In 2013 Natalia Macioszek, a Polish secondary school student and three other secondary school students from Poland took part in the first Stories that Move youth meeting.
She thought of it as an opportunity to discuss important topics, learn more about discrimination, brush up her language skills and meet interesting people. What she did not expect was a life-changing experience that put her on the path to active engagement and a professional career. Without that conference, she probably wouldnāt have dreamed of becoming an Anne Frank House Volunteer, let alone feel empowered to educate about the importance of fighting discrimination.
Mateusz TrojaÅski of the Polish German Centre in KrakĆ³w was mentoring the teenagers on that trip in 2013. For him, too, it was an unforgettable experience that opened him up to new initiatives and started him on a journey into the field of education. He became a European Voluntary Service volunteer at the Anne Frank House in 2018, involved on many levels in Stories that Move. He helped with corrections, advised on new modules and helped testing the tool. Now, he is the coordinator of Stories that Move for Poland: preparing professional development seminars for educators and workshops for students.
āIf youād asked me in Berlin in September 2013 ā āwhat will you be doing in six years from now?ā I would never have expected the way things have turned out,ā he says. āThe Stories that Move have moved many of us.ā
It was therefore with the greatest pleasure that we ācontinue our joint journey with Stories that Move,ā say Mateusz and Natalia. They joined forces again in March at the VII Liceum OgĆ³lnoksztaÅcÄ ce im. JĆ³zefa PiÅsudskiego, a Stories that Move partner school in Kielce, a town in southern Poland. Mateusz had visited the school the previous month to give a Valentineās Day class based on one of the stories in the toolbox.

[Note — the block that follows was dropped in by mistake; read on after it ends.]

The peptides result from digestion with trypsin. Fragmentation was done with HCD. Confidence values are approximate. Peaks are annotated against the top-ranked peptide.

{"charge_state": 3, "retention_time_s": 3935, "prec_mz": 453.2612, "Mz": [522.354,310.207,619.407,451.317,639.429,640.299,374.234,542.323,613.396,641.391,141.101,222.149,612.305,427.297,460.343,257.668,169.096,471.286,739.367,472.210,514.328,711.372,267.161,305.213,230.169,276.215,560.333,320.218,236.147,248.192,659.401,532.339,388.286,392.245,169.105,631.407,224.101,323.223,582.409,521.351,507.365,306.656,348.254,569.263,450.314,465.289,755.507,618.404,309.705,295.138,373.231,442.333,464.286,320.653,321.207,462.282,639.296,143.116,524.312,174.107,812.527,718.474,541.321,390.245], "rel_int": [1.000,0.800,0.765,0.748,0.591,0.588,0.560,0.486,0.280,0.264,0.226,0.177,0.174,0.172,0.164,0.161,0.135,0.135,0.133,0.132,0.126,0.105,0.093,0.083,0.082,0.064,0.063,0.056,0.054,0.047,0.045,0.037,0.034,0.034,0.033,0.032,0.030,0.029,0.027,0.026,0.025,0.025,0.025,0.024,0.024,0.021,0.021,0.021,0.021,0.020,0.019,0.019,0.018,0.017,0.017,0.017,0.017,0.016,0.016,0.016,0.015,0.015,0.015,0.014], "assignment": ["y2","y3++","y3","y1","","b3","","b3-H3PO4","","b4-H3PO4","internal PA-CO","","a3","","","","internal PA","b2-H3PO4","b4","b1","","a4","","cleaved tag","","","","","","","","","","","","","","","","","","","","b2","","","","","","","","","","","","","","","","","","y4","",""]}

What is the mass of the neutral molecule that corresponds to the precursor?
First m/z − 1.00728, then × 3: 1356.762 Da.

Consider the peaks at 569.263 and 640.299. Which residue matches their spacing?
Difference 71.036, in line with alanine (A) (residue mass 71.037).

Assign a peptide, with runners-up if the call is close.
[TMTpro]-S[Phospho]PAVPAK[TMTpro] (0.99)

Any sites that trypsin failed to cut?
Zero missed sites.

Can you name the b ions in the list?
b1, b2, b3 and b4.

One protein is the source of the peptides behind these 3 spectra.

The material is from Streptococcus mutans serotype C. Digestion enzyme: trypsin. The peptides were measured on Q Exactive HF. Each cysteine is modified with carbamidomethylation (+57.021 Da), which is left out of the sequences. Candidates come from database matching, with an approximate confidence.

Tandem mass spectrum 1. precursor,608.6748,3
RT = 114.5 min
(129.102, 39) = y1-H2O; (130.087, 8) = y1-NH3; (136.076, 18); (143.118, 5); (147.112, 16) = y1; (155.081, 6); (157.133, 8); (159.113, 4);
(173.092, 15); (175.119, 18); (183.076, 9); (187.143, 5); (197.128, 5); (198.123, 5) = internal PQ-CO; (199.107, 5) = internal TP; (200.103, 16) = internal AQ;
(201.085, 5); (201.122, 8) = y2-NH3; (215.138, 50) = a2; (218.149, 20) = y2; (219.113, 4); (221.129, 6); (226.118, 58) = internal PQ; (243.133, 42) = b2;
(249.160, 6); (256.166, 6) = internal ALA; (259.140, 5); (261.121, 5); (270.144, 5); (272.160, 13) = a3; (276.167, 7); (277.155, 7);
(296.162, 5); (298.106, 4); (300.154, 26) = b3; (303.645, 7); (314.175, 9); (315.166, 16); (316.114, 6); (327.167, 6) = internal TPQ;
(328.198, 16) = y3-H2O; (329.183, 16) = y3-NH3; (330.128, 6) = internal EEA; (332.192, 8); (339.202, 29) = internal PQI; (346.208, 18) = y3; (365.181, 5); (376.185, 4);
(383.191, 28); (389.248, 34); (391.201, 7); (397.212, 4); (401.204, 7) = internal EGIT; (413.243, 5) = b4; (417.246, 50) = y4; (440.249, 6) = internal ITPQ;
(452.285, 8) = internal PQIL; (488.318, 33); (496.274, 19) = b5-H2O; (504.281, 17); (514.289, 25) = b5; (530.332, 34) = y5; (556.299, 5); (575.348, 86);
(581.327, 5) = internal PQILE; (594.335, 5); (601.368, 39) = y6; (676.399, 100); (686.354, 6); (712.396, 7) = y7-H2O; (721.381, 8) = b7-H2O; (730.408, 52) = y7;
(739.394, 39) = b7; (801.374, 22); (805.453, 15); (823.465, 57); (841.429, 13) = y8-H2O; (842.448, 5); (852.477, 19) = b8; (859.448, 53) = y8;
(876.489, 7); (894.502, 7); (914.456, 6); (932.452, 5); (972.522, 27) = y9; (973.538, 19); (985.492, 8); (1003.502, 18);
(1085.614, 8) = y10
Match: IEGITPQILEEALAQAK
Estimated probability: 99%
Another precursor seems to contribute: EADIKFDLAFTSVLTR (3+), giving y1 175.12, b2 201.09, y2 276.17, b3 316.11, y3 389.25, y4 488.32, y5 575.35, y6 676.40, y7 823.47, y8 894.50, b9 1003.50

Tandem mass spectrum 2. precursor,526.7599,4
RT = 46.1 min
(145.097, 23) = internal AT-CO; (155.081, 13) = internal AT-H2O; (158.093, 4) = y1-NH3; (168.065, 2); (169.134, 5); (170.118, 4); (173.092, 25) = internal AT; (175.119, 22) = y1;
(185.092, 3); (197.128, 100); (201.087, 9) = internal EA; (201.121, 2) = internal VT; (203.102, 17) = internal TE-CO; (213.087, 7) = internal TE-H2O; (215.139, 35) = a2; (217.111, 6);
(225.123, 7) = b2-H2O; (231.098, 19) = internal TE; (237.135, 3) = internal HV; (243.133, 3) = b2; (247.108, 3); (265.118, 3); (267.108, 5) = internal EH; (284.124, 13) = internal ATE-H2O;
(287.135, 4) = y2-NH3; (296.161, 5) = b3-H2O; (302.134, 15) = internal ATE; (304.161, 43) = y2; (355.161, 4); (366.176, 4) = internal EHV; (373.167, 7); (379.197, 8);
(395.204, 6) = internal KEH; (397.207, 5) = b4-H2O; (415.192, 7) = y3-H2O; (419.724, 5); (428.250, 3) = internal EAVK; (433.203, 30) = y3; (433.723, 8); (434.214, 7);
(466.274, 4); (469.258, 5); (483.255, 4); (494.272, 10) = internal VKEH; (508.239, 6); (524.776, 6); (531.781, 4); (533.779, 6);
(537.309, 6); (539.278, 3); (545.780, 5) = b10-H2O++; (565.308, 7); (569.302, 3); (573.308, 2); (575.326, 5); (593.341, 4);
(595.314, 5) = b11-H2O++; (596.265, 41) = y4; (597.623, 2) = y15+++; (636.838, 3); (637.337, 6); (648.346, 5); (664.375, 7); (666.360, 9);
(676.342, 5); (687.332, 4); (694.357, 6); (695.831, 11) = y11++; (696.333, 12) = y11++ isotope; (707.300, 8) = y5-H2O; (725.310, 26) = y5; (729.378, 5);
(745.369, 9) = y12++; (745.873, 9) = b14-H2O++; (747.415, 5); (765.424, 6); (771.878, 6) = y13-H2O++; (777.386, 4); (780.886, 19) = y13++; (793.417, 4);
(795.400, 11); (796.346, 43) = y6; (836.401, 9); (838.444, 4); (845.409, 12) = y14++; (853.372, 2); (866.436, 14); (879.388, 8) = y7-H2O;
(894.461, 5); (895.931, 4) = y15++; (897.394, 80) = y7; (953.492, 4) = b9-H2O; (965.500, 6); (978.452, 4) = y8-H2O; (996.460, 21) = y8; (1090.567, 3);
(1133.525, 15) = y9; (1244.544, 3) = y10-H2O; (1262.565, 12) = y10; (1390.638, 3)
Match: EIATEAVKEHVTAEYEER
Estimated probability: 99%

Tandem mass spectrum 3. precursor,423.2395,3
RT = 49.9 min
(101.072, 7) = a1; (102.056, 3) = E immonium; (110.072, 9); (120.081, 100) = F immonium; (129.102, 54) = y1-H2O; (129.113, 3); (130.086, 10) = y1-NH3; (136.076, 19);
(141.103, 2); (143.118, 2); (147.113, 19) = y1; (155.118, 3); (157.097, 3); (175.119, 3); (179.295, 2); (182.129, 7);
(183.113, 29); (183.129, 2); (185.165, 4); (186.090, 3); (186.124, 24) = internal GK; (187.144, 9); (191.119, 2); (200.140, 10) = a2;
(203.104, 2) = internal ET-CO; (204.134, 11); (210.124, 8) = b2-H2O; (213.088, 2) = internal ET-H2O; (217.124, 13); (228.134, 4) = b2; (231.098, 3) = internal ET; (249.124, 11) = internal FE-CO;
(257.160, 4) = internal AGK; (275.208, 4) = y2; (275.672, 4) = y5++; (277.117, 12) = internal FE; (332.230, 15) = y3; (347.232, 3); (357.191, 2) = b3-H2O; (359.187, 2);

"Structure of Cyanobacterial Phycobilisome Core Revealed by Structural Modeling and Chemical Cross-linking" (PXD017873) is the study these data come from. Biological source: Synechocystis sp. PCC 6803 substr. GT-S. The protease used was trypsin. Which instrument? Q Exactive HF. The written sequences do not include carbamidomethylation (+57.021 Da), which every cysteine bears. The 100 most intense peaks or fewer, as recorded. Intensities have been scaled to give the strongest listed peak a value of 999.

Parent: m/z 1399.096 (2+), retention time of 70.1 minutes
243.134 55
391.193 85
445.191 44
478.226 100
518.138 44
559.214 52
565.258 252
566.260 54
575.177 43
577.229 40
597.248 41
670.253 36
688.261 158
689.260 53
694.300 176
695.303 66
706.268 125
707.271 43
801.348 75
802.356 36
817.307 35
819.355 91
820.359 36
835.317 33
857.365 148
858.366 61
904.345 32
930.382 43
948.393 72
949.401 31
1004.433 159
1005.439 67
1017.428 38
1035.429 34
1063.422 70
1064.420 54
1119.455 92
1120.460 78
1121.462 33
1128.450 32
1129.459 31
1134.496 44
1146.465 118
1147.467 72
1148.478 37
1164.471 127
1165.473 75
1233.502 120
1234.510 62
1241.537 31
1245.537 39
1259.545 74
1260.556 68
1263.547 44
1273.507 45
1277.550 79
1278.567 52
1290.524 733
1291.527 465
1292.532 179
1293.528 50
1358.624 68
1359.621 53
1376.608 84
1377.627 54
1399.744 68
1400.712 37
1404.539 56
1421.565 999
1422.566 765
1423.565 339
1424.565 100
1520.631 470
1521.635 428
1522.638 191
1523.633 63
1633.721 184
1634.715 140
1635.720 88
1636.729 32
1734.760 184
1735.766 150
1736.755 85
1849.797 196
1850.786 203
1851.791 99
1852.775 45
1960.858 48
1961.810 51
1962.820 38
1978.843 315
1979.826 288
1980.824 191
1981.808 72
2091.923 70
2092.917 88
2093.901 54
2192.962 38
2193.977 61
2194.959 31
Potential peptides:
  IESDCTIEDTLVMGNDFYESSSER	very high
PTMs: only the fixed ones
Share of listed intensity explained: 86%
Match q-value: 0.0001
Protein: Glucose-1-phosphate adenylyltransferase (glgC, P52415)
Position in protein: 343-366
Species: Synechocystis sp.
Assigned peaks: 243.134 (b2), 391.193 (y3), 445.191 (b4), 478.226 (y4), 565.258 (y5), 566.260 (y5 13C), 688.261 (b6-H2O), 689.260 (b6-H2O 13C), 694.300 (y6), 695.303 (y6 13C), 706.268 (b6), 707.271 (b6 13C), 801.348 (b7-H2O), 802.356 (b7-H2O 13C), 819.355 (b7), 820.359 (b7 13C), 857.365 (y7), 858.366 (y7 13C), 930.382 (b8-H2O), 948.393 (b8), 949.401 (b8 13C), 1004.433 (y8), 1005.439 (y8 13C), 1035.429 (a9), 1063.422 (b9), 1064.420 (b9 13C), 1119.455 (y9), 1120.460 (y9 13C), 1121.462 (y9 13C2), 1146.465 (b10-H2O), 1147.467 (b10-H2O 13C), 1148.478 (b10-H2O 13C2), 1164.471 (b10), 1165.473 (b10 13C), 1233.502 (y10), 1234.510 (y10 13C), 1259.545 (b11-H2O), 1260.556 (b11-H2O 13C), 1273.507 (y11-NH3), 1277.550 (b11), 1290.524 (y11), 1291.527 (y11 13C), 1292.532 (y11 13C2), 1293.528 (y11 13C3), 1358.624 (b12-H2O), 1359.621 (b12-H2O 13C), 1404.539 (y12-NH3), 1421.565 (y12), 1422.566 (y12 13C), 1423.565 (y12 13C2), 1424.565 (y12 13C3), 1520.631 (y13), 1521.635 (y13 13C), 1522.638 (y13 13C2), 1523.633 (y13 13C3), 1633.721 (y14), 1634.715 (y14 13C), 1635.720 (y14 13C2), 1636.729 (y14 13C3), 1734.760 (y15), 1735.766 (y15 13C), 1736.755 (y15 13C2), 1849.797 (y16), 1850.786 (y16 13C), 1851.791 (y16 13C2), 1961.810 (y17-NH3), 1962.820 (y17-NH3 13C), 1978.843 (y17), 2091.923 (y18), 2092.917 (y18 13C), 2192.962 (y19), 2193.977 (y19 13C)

This time they planned a two-day training course for 17 teachers from different schools in the Kielce region, preceded by an open lesson to introduce Stories that Move to students and teachers who could not take part in the workshops.
The teachers were a demanding group with lots of positive energy and anti-discrimination education background. They followed one of the learning paths, considered on- and offline uses, and ended with a general discussion, evaluating the tool. Most of them thought the tool would be an important ally and resource in their classes.
Everyone was particularly positive about the benefits of blended learning. They stressed that the topics covered by Stories that Move were vital to making their students more aware of the society they live in and the world around them, and to shaping a new generation that believes in equality and follows the rules of civil society.
Mateusz and Natalia say: āSeeing this tool develop and used by teachers continues to drive us in our anti-discrimination work. We are very eager to find out what is yet to come in our journey with Stories that Move!ā
Mateusz TrojaÅski ā Polish German Centre in KrakĆ³w and Polish coordinator of the Stories that Move project.
Natalia Macioszek ā 2019 European Solidarity Corps volunteer in the Anne Frank House in Amsterdam.back to top